There are several issues with an approach to create divisions.  First, the games don't add up.  If the Big Ten split the conference in half for divisions at 7 teams a piece, it would give each team 6 divisional opponents.  There are only 5 games allotted for double-plays as of now and you would have 6 divisional opponents.

The other significant issue with divisions is that it would gradually lead to massive schedule inequities.  When you're talking about adjusting 5 to 6 games of conference play, that's going to have a significant effect and there's no easy way to set up the divisions to avoid this issue.  With that, this probably isn't the best option.

The other--and what I believe is the better option--is to protected specified rivalry games.  Instead of having to deal with the major implications of divisions, the conference could take a look at the best rivalry games and require that they be scheduled as a double-play each season.

Here are the rivalries that I would recommend:

  • Illinois - Northwestern
  • Indiana - Purdue
  • Iowa - Minnesota
  • Iowa - Wisconsin
  • Michigan - Michigan State
  • Michigan - Ohio State
  • Minnesota - Wisconsin
In total, that's 7 rivalries and really, 7 games per season that would be impacted if the Big Ten protected these games.  By doing this, I think you would satisfy 90% or more of Big Ten fans.  Sure, there are some "rivalries" between teams like Illinois and Indiana that some would want protected, but I think with this group, you hit the vast, vast majority of fans concerned about this, avoid having to protect too many games, and avoid impacting the traditional schedule rotation too much.  Instead of impacting 5 games a season for every team, you would be impacting 7 games for the entire conference.  This is a much easier way to compromise and address both issues.

Of course, there are still many criticisms to this approach.  Let's take a look at a few of the biggest ones.

Criticisms Of Protecting Rivalries

What About Its Impact On Schedule Difficulty?
There's no doubt that some teams are going to get the raw end of this deal.  Perhaps the team impacted the most would be Michigan, who would have to face historically good MSU and OSU programs twice every year.  This could be tough, but ultimately, you're still talking about 2 out of 18 games and in some years, you might actually avoid a tougher second game, like as Michigan did this year by avoiding Wisconsin on the road.  Plus, it also means that you get the chance to take down two rivals at home and if they're good, scoring two marquee wins at home.  Essentially, by keeping this to just 7 rivalries, you really minimize this risk.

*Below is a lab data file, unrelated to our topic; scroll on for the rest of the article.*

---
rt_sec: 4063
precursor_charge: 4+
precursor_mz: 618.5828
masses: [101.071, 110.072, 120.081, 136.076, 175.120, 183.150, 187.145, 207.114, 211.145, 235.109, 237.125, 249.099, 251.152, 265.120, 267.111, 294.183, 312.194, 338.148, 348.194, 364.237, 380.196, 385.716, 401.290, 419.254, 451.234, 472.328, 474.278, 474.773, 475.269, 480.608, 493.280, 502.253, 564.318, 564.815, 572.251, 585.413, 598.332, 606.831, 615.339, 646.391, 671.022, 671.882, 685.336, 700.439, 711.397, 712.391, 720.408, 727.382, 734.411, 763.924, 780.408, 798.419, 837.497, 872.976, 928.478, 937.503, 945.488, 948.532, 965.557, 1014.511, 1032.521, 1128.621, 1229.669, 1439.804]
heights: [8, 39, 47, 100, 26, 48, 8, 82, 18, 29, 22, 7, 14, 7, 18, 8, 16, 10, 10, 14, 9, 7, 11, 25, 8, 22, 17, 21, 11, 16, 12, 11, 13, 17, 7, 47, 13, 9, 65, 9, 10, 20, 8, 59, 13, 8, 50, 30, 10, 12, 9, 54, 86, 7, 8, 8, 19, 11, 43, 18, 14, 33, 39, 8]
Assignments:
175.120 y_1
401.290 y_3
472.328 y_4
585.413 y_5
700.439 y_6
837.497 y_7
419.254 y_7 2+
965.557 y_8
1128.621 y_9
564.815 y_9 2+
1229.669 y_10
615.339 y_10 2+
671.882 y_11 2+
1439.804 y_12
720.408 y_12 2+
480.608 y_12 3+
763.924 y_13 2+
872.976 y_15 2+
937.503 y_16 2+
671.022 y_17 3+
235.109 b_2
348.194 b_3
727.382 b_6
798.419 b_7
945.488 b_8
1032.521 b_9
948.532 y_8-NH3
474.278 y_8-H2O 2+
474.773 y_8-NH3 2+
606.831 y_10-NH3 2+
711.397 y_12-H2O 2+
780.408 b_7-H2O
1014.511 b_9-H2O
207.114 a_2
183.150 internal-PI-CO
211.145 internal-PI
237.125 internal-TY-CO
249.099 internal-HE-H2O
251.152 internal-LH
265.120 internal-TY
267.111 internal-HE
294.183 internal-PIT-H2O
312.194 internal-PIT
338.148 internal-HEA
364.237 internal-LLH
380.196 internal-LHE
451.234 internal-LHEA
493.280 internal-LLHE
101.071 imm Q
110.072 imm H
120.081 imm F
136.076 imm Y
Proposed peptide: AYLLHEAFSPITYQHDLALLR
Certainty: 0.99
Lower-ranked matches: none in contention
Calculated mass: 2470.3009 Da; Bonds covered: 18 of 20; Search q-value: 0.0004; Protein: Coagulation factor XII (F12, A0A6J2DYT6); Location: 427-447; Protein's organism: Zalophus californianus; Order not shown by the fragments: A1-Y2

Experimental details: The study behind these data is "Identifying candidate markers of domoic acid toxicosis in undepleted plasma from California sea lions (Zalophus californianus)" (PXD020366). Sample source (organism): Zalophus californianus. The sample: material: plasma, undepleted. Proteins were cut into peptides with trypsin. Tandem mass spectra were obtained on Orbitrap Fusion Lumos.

What About Teams Without Rivalries?
If you noticed, among the 7 rivalries I listed, there were 4 Big Ten teams that I failed to list.  These teams were Maryland, Nebraska, Penn State, and Rutgers.  I would address this in two ways.  First, you can talk up certain games all you want, but year in and year out, the rivalries just aren't there.  There's no reason we need to create additional rivalries so everybody feels good about themselves.  Nebraska might not have an established rivalry right now, but that doesn't make them a bad team or program.  Accepting this makes this fact would make this process easier on everyone.
The other way I would address this is simple.  Reevaluate the rivalries every few years.  One rivalry that I think we can already see emerging is one between Maryland and Penn State.  In 5 years, that rivalry might deserve protection, but it's not there yet.  If it develops enough history to deserve it, protect it.  There's no reason that the Big Ten can't adjust if new rivalries do emerge.  If Nebraska develops something with Iowa, protect it.  Otherwise, let them rotate traditionally.

What About Schedule Rotation?

There's no way that I can claim protecting these rivalry games would mean that Big Ten teams across the conference would play more often.  In fact, you would probably see games like Iowa against Michigan less often.  However, it also needs to be noted that with this system, every team would still play everybody at least once.  Indiana would still play all 13 teams.  You just might not see Indiana get Rutgers as a double-play as often.  There are going to be some years when this is a letdown, such as Ohio State only playing Wisconsin once this year, but overall, you are going to get better matchups on a yearly basis by guaranteeing 7 rivalry games that you would not be guaranteed otherwise.


Big Ten scheduling is certainly not a simple issue to address, but the current system isn't working.  Every year that fans miss out on an Indiana vs. Purdue or Michigan vs. Michigan State game is a shame.  There are other options on the table and the Big Ten's decision to continue with its strict scheduling model is unproductive and ensures that this issue will continue.

There are a lot of people losing out with the Big Ten's scheduling model, but the biggest losers in this whole situation are the fans and the Big Ten only has itself to blame.